Ben’s Raspberry Pi experiment with the Kiwrious UV sensor.

2 min readOct 5, 2021

Who says science cannot work with coding platforms? We encourage our students to explore the unseen and use code to make it meaningful. One of our junior high students — Ben, shares his creative use of our sensor.

Ben and his friends at the Unleash Space, University of Auckland.

Ben first discovered the Kiwrious sensors in his Year 10 Science Class at Mount Albert Grammar School, Auckland. Ben’s class was trialing the Kiwrious Science Experience - using the sensors to explore the unseen scientific phenomena around them. They used sensors which measured humidity, smell, ultraviolet light (UV) and temperature.

The group of 14 year old boys decided to start a treasure hunt for the smelliest objects in the lab, as well as testing jelly for its conductance levels.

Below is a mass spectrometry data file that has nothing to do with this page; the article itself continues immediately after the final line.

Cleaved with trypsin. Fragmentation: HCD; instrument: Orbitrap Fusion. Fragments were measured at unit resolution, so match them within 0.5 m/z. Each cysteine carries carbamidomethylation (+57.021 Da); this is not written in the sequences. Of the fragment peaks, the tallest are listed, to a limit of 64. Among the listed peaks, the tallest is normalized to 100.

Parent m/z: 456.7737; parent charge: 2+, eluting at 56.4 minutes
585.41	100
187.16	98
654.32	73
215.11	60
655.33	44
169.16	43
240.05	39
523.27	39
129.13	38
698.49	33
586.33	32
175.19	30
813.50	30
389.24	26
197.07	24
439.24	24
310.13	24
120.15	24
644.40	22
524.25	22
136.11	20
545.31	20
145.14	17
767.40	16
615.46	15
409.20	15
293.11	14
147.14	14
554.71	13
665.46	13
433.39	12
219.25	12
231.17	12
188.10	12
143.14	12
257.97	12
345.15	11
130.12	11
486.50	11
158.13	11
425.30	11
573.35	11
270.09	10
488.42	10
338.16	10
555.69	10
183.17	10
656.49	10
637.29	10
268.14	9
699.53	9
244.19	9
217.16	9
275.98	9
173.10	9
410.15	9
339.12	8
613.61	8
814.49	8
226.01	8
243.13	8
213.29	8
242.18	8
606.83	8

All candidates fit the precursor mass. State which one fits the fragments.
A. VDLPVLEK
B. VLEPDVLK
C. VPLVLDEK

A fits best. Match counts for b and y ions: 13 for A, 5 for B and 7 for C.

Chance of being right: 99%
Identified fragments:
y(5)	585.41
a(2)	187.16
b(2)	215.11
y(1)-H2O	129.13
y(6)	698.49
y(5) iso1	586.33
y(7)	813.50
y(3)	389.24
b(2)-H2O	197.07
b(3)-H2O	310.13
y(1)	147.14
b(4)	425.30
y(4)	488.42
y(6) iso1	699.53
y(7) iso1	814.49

We invited Ben and his friends to participate in our user testing at the Unleash Space, University of Auckland, where they could explore the Maker’s Space and experiment with the sensors.
They explored further how to connect them to a coding platform, their goal was to automatically measure the UV levels and recommend whether sunblock was required to be safe outside.

“I enjoyed measuring the things around me, and liked the way it connected to digital tech using python code. It would be great to have more code options like JavaScript.” said Ben.

Ben and his friend Stas started by connecting a Raspberry Pi to a display, then using python code, read the data from the UV sensor and projected the results onto the display.

Ben’s Raspberry Pi Project with the Kiwrious UV sensor.

In August this year Ben and his friend Anatol showcased their concept at his Class science fair.

The possibilities are endless! Thanks Ben for creating more innovative ways to use our sensors! For more information on our sensors check out




Kiwrious’ social mission is to foster a scientifically literate generation through their Kiwrious Science Experience.